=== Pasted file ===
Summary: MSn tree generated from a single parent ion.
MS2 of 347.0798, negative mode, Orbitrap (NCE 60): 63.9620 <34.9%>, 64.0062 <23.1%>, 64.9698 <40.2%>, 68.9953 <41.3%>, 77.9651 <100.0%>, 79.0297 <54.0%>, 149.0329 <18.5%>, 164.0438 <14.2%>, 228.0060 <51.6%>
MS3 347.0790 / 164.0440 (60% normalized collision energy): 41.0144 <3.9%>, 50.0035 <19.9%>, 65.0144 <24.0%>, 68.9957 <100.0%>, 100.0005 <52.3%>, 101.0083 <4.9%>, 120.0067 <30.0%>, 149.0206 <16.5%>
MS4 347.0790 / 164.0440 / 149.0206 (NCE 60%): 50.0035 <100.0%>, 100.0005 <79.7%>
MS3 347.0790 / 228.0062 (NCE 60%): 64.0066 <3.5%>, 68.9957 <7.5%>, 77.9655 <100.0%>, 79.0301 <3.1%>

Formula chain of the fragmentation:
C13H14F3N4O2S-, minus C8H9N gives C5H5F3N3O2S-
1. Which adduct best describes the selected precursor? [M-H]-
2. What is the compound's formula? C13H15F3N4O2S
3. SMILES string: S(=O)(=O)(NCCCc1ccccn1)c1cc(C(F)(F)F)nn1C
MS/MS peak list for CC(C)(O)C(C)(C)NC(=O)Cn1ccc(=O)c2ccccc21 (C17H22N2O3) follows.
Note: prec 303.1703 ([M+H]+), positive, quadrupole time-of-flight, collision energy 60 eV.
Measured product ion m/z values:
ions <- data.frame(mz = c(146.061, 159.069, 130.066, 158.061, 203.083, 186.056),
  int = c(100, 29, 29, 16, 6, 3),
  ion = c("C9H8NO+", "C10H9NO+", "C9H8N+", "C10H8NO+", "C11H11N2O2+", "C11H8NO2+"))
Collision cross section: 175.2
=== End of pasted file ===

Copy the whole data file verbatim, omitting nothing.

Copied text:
Summary: MSn tree generated from a single parent ion.
MS2 of 347.0798, negative mode, Orbitrap (NCE 60): 63.9620 <34.9%>, 64.0062 <23.1%>, 64.9698 <40.2%>, 68.9953 <41.3%>, 77.9651 <100.0%>, 79.0297 <54.0%>, 149.0329 <18.5%>, 164.0438 <14.2%>, 228.0060 <51.6%>
MS3 347.0790 / 164.0440 (60% normalized collision energy): 41.0144 <3.9%>, 50.0035 <19.9%>, 65.0144 <24.0%>, 68.9957 <100.0%>, 100.0005 <52.3%>, 101.0083 <4.9%>, 120.0067 <30.0%>, 149.0206 <16.5%>
MS4 347.0790 / 164.0440 / 149.0206 (NCE 60%): 50.0035 <100.0%>, 100.0005 <79.7%>
MS3 347.0790 / 228.0062 (NCE 60%): 64.0066 <3.5%>, 68.9957 <7.5%>, 77.9655 <100.0%>, 79.0301 <3.1%>

Formula chain of the fragmentation:
C13H14F3N4O2S-, minus C8H9N gives C5H5F3N3O2S-
1. Which adduct best describes the selected precursor? [M-H]-
2. What is the compound's formula? C13H15F3N4O2S
3. SMILES string: S(=O)(=O)(NCCCc1ccccn1)c1cc(C(F)(F)F)nn1C
MS/MS peak list for CC(C)(O)C(C)(C)NC(=O)Cn1ccc(=O)c2ccccc21 (C17H22N2O3) follows.
Note: prec 303.1703 ([M+H]+), positive, quadrupole time-of-flight, collision energy 60 eV.
Measured product ion m/z values:
ions <- data.frame(mz = c(146.061, 159.069, 130.066, 158.061, 203.083, 186.056),
  int = c(100, 29, 29, 16, 6, 3),
  ion = c("C9H8NO+", "C10H9NO+", "C9H8N+", "C10H8NO+", "C11H11N2O2+", "C11H8NO2+"))
Collision cross section: 175.2